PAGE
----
These issues are persistent because they require behavior change that is difficult to effect. I think Kanban can help IN THEORY because it tends to make the capacity of the team more clear, and limiting WIP forces constant upstream prioritization and sizing. Kanban also promotes swarming wherever there is a bottleneck, thus smoothing out the workflow. Again, in theory.

    The other thing that might help your test problem is TDD or ATDD, where a lot of the up-front test work is done in a dev/test team approach rather than putting the entire burden on the QA guys. Are you using some kind of TDD approach?

    Dan

  3. Thomas Schranz Apr 26, 2012 - Reply

    Hey Karen,

    thanks for sharing real world experiences with all of us.

    Personally I see the main benefits of Kanban during standup meetings/tea times. Just having a visual representation of what is going on and talking about it extremely improved the quality of the meetings.

    There is a great tutorial about standups on Martin Fowler’s website:
    http://martinfowler.com/articles/itsNotJustStandingUp.html

    Another thing that really helps a lot are the Work In Progress limits you mentioned. It helps to decrease busywork and increase focus on the most important things at the time.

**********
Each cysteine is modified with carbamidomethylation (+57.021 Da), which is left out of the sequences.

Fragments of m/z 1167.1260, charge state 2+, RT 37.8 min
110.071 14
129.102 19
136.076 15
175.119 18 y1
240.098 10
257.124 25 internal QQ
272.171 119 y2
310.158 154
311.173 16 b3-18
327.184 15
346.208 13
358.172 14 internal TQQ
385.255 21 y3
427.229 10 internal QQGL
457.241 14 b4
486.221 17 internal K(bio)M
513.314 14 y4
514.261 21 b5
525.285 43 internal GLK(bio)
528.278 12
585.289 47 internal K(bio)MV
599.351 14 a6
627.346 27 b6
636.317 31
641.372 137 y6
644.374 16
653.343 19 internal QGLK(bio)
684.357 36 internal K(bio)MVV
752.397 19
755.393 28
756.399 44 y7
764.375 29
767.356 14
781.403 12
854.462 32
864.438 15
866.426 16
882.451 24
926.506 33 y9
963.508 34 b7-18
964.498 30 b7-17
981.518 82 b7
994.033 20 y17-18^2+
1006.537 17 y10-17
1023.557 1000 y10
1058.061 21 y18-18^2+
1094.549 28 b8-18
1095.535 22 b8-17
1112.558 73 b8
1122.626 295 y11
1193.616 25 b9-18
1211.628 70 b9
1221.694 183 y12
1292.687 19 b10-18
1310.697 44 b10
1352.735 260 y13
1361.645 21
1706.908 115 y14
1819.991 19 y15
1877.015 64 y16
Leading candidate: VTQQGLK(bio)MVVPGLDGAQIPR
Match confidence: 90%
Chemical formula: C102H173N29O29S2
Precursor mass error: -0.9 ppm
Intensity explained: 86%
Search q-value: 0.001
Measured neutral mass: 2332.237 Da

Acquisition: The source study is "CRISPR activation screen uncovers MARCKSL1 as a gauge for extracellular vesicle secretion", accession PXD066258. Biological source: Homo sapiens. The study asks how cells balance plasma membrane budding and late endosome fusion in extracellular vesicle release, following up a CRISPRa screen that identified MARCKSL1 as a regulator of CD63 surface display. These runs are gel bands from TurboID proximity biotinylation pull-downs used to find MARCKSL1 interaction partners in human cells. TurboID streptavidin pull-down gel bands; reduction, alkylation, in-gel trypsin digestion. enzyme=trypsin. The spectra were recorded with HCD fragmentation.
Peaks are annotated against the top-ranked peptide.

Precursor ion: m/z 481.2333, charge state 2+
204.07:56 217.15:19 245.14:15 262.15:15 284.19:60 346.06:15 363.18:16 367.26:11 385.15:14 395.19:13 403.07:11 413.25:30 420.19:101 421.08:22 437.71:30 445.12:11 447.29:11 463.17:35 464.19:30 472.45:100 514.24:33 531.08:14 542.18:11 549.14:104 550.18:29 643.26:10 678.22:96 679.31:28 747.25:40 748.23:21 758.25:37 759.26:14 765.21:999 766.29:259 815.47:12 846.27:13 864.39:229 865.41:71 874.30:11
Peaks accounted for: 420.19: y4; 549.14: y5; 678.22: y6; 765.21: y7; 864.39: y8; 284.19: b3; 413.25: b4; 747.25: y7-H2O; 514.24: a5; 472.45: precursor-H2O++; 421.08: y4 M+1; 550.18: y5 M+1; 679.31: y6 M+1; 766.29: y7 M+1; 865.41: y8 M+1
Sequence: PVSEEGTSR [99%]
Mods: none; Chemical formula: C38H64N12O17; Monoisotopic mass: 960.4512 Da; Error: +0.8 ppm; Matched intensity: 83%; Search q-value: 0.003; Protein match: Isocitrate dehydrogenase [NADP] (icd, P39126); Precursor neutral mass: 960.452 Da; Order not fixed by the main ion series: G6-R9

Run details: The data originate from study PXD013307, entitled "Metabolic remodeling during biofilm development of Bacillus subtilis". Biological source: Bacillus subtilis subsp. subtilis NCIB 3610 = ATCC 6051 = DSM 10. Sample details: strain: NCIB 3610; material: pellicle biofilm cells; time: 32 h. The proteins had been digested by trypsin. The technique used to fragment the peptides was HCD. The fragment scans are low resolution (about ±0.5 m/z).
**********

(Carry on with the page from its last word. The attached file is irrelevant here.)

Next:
Also we found that just writing down the reason ‘WHY’ you expect the change to be beneficial makes it easier to re-prioritize and provides a good context for trade-offs.

    cheers,
    Thomas

  4. Karen Rodgers Apr 27, 2012 - Reply

    Thanks for your comments, guys. It’s great to get some feedback and hear what other people are doing.

    Dan – Yes, pretty much all the teams in the department are TTD-ing to some extent . We can always do better though. To now we haven’t had as much focus on ATDD as we would like but that’s starting to change. Mostly though, we need to stop going after the exciting stuff all the time and make sure we complete the work we have in progress (“dev done” != “really done”).

    Thomas – Great tips, thanks – we too found that visual representation made a huge difference, agree with you about WIP limits and “Why” too. More on this in the later posts :)

    Karen